A new Cornell-led project will accelerate the application of a proven biotechnology to enhance food and nutritional security in Bangladesh and the Philippines while protecting the health of farmers and the environment.
The Feed the Future Insect-Resistant Eggplant Partnership is funded by a five-year, $10 million grant from the U.S. Agency for International Development (USAID) as part of Feed the Future, the U.S. government’s global hunger and food security initiative. The new award will continue efforts to introduce genetically engineered (GE) eggplant varieties that are resistant to devastating insect infestations and can reduce or eliminate the need for harmful pesticides.
The multifaceted project takes up the complex challenge of science and policy. The work will empower scientists in Bangladesh and the Philippines to develop new, locally adapted varieties of eggplant while engaging with policymakers on clear regulatory pathways for their release.
The goal, according to project director Maricelis Acevedo, research professor of global development, is a more prosperous, food-secure and gender-equitable future for Bangladesh and the Philippines.
“Crop pests and pathogens are a threat to food security and the environmental sustainability of food systems globally,” Acevedo said. “Sustainable agricultural practices are essential to food production, and scientists and local regulatory agencies must work in tandem to produce food crops that are better and safer for the environment and people.”
Based in Cornell’s Department of Global Development in the College of Agriculture and Life Sciences (CALS), the Feed the Future Insect-Resistant Eggplant Partnership combines expertise in agricultural and social sciences to achieve equitable socioeconomic results. As part of the project, the Alliance for Science – based at the Boyce Thompson Institute (BTI) – and Farming Future Bangladesh will address misconceptions about safety, and build a scientifically rigorous link between biotech crops and nutritional security.
Additionally, Hale Ann Tufan, research professor of global development, will study whether biotechnology products equitably benefit women, men and young people within households that adopt them in Bangladesh. Looking beyond household-level income benefits, the study will examine how gender norms and intrahousehold dynamics specifically shape positive or negative outcomes for women and youth.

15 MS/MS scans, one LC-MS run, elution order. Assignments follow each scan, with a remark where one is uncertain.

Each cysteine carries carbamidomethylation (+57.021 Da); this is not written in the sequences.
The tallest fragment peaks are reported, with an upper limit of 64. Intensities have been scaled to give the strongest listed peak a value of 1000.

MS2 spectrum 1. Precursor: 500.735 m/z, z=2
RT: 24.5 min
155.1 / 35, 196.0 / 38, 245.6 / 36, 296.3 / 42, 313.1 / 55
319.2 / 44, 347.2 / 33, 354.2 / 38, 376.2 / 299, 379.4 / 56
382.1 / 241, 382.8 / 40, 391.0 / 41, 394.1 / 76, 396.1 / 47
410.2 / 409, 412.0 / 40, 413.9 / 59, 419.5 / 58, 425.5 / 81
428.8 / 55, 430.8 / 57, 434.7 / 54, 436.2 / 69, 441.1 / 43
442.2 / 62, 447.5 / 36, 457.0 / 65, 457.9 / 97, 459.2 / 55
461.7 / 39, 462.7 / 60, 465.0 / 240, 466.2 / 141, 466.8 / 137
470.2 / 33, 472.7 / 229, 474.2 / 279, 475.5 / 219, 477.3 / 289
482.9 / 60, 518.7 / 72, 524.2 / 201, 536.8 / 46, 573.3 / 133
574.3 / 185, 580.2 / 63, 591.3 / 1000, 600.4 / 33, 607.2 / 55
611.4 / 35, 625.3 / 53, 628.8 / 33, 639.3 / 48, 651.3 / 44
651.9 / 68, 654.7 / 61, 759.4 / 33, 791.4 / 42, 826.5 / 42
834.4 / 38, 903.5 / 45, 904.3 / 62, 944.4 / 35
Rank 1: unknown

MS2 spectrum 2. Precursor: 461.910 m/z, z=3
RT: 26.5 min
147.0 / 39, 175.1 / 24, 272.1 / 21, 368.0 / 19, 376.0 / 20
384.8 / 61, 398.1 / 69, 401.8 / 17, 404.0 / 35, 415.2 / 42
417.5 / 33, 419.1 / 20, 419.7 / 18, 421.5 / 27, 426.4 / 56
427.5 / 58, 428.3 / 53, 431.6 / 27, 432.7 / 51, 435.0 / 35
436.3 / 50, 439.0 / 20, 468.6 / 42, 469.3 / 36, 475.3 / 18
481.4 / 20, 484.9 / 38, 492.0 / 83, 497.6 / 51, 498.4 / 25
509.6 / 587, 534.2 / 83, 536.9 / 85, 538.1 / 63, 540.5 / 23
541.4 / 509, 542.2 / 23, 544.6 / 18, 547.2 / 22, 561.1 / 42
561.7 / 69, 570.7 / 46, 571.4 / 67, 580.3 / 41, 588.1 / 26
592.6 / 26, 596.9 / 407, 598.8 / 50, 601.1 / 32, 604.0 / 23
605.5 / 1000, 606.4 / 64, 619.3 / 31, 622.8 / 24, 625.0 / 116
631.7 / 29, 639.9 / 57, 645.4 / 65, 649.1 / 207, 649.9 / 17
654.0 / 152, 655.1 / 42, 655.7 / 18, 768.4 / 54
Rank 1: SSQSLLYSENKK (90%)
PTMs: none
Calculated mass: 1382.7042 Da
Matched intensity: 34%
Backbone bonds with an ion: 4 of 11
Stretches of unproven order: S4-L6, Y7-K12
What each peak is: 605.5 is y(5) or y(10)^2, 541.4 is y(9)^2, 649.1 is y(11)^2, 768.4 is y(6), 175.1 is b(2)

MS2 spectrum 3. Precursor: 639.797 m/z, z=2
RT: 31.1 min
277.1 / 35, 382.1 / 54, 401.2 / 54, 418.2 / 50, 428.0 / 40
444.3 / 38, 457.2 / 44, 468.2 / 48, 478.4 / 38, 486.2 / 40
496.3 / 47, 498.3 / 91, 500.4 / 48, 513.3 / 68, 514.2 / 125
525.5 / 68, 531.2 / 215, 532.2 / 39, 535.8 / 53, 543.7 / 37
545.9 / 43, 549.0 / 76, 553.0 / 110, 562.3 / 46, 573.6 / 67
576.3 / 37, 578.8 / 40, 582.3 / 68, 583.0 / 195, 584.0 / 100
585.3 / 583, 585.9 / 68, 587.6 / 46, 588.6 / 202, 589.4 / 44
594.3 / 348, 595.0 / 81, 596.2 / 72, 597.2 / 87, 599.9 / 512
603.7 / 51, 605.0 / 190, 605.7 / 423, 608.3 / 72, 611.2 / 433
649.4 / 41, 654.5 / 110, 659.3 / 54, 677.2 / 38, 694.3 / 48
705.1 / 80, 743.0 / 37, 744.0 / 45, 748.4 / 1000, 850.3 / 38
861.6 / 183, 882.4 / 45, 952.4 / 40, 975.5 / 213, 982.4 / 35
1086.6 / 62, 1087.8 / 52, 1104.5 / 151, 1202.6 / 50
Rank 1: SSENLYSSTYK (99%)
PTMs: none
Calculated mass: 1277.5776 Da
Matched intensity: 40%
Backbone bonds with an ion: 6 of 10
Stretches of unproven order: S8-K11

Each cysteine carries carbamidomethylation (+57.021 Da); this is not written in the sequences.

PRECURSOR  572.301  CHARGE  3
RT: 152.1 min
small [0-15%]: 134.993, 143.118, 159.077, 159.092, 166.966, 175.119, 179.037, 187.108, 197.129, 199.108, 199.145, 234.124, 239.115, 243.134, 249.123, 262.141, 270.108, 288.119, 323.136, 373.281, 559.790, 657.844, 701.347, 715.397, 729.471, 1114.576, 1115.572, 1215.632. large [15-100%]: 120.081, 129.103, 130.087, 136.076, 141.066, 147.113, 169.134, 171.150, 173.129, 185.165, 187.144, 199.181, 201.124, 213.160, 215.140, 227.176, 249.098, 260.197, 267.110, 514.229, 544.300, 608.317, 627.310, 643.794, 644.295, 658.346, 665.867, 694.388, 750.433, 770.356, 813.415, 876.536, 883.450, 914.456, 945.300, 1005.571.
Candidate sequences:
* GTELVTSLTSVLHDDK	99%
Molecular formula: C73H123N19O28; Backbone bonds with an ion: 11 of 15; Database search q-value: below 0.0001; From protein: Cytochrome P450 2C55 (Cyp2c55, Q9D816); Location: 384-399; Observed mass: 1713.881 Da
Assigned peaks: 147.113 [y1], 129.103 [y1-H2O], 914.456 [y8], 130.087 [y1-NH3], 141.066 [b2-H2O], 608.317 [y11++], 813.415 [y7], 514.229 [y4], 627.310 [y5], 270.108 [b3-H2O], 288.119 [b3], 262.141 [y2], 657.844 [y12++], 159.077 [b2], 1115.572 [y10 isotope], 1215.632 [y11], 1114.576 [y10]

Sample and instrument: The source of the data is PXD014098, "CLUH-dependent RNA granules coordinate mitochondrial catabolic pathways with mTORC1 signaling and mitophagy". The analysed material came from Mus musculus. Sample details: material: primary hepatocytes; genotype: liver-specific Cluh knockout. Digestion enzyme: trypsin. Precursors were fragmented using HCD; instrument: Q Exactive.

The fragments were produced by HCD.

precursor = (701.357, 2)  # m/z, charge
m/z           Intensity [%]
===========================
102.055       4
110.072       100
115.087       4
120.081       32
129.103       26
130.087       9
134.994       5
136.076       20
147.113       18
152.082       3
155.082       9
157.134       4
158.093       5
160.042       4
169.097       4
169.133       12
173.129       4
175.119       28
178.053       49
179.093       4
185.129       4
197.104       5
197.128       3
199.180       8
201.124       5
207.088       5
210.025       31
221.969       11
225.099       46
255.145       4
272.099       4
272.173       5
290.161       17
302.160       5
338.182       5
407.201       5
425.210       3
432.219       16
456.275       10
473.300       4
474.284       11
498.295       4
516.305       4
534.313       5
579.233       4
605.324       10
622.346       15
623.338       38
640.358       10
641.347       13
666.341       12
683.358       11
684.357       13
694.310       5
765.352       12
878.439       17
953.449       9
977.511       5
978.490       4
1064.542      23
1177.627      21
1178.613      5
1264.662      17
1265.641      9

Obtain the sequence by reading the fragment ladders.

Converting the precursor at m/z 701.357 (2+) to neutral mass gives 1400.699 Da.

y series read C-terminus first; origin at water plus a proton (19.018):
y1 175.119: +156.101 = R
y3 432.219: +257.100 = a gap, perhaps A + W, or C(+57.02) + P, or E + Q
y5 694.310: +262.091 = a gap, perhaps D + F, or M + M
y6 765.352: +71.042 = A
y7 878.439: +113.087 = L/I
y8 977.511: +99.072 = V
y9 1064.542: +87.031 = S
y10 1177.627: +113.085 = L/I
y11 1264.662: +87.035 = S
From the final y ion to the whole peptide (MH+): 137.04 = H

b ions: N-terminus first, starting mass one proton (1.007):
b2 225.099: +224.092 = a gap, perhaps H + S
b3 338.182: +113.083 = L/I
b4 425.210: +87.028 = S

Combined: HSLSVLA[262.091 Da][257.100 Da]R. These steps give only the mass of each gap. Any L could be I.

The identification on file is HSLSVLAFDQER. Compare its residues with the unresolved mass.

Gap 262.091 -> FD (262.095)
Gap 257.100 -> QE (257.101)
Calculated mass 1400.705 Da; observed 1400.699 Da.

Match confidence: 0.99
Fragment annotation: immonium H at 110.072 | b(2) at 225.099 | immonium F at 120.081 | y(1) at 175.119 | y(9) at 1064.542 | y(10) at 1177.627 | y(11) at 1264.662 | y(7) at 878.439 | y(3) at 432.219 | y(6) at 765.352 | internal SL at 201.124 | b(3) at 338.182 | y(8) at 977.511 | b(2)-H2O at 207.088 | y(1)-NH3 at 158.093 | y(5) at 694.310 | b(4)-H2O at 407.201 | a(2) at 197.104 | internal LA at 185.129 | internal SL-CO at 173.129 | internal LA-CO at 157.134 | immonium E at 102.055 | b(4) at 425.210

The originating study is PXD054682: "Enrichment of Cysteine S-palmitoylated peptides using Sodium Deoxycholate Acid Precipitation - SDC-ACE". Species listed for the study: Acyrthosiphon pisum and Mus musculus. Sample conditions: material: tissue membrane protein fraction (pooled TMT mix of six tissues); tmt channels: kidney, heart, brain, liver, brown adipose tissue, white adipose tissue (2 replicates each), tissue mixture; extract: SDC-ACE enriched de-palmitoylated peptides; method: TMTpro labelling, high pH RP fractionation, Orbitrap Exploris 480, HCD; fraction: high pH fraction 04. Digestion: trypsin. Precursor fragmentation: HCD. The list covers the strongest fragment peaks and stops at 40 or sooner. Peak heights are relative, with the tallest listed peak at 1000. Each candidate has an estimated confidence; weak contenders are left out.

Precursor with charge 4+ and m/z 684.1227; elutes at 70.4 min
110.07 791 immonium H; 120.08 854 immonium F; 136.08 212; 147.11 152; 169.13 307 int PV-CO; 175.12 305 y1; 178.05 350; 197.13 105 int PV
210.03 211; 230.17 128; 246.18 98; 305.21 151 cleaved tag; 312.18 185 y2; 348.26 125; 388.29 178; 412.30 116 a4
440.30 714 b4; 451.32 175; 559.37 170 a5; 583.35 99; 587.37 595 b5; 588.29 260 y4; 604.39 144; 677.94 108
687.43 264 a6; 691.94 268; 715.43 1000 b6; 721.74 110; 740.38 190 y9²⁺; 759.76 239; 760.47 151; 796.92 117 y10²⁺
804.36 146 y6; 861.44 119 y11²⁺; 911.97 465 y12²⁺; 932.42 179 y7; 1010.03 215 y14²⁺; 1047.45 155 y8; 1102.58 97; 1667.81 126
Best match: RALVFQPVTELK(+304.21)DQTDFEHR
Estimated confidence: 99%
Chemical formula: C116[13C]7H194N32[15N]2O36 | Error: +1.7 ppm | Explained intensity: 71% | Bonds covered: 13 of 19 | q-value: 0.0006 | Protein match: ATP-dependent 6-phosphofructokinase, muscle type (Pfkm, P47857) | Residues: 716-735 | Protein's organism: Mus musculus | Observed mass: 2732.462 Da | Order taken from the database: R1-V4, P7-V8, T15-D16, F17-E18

Eggplant is rich in fiber and antioxidants and is one of the most popular vegetables in Bangladesh. Farmers growing eggplant must contend with continuous threats from insects, the most damaging of which is the eggplant fruit and shoot borer (EFSB). Larvae feed on young and maturing fruit, rendering infested eggplant inedible.
Bt eggplant contains genes from the common soil bacterium Bacillus thuringiensis (Bt), which is also widely used in organic agriculture. Studies show Bt is harmless to mammals, soil organisms and beneficial insects, but toxic to harmful insect pests. Rigorous safety trials have proven Bt eggplant to be an effective means for controlling EFSB without the need for pesticides.
The first genetically engineered food crop approved in South Asia, Bt eggplant has grown dramatically in popularity by farmers since it was introduced in 2014. Studies have shown that farmers in Bangladesh who switched to Bt eggplant increased yields 51% and net revenues 128%, while reducing pesticide costs 38% and reported pesticide poisonings 12%.
Despite these successes, biotechnology development and adoption remain a contentious issue. Local partnerships in the private and public sectors will help achieve sustainability of the technologies and engage directly with farmers and policymakers in Bangladesh and the Philippines.
“Farmers are demanding more resilient crops that are higher yielding and safer for them to farm and consume,” Acevedo said. “Bt eggplant delivers on all these fronts.”
Matt Hayes is director for communications for Global Development in the College of Agriculture and Life Sciences.